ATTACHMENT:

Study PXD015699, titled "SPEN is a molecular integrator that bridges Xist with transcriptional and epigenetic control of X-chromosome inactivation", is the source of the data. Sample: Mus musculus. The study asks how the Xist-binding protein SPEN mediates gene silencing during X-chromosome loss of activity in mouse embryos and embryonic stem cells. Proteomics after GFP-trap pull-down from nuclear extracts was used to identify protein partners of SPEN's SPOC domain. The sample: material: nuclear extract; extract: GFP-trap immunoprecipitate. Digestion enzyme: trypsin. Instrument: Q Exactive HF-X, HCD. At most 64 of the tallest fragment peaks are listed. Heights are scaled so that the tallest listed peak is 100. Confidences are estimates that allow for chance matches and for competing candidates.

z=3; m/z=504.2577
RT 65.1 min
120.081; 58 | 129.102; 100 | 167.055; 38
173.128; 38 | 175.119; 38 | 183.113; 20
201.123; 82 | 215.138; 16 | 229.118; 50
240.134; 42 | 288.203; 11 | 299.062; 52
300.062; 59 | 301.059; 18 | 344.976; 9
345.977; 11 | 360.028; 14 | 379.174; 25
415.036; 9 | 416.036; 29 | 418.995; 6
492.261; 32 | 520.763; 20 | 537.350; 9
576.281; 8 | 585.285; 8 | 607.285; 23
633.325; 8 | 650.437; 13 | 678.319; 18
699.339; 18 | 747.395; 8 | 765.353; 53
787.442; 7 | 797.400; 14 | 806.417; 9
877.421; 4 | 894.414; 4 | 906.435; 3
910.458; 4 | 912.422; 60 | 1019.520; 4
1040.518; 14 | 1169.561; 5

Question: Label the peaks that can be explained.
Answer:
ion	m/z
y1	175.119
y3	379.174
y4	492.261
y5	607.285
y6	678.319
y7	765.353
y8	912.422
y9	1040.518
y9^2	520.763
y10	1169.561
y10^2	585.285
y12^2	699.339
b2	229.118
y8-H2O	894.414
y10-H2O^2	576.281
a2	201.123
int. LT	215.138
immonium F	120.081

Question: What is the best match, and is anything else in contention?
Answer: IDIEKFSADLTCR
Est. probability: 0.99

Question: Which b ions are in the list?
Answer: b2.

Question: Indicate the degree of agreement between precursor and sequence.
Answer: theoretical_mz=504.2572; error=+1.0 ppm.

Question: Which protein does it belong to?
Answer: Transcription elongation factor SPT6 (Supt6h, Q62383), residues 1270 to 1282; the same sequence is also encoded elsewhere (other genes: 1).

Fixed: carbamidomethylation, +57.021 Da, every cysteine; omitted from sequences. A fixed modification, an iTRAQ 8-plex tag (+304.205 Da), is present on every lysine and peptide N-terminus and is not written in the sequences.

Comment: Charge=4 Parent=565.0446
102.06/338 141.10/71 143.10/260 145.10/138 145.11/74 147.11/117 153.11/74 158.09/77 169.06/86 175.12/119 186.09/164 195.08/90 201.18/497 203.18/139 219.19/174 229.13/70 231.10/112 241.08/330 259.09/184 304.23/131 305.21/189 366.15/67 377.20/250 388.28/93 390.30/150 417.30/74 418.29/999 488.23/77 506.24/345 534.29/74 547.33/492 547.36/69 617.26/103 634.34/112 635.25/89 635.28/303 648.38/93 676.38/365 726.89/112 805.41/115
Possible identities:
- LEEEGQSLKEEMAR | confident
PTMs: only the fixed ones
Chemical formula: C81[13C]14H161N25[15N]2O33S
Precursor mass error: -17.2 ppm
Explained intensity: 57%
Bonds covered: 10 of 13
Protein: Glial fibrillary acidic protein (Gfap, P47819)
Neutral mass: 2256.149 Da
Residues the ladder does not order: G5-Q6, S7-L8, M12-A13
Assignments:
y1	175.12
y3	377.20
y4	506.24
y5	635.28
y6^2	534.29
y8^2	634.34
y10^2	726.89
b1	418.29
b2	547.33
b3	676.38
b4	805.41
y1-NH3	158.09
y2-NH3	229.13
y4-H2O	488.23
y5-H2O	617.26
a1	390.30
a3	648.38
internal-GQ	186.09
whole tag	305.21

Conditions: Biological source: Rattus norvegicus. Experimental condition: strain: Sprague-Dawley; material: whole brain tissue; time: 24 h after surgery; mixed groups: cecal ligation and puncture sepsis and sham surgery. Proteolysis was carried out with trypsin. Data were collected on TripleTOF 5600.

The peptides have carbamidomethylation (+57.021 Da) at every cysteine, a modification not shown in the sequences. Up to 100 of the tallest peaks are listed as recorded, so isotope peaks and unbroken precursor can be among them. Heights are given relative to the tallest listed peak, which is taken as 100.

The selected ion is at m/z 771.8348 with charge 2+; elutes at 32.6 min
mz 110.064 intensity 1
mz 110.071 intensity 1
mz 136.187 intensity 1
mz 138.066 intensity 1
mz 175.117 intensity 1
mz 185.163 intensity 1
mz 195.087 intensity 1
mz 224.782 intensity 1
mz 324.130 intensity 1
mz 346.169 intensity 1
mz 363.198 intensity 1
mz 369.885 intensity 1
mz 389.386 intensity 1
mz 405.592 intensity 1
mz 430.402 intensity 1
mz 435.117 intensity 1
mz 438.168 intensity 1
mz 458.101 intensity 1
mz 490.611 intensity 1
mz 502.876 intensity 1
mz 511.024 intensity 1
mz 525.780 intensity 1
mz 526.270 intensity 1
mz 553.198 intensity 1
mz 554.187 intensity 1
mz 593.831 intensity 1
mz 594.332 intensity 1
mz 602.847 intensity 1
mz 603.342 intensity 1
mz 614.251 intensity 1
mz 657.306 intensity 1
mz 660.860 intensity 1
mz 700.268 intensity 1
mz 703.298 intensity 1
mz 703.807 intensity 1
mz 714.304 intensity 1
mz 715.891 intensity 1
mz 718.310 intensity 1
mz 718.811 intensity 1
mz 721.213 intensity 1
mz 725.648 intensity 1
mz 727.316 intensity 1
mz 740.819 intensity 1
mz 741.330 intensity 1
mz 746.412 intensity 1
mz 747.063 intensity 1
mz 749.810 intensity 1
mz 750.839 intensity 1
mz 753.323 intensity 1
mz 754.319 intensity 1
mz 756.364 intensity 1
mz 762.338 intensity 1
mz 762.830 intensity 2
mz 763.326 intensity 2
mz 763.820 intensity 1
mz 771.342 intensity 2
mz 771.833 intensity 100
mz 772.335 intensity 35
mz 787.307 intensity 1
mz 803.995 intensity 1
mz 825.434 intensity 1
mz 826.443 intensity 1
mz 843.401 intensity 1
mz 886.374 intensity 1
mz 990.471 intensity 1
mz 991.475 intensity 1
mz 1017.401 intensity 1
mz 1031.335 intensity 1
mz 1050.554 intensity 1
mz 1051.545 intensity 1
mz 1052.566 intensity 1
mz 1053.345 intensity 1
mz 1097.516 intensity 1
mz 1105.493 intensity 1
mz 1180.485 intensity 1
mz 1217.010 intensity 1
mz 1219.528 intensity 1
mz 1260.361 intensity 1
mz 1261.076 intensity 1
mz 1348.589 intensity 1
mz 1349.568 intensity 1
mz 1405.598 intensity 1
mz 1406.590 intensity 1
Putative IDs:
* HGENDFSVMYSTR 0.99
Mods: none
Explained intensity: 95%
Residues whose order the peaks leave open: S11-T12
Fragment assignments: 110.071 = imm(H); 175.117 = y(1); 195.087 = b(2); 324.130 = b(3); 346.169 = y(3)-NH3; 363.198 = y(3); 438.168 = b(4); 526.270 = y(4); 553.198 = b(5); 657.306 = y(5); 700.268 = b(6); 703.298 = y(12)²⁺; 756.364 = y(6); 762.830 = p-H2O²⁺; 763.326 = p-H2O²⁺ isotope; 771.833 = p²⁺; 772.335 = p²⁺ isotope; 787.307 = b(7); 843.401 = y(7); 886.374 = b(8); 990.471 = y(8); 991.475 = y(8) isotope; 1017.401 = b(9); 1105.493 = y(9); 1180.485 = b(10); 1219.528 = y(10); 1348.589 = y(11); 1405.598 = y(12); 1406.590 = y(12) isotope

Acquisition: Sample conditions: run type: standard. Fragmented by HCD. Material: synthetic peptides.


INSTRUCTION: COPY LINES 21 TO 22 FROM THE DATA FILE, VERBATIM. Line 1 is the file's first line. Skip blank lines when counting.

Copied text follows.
ion	m/z
y1	175.119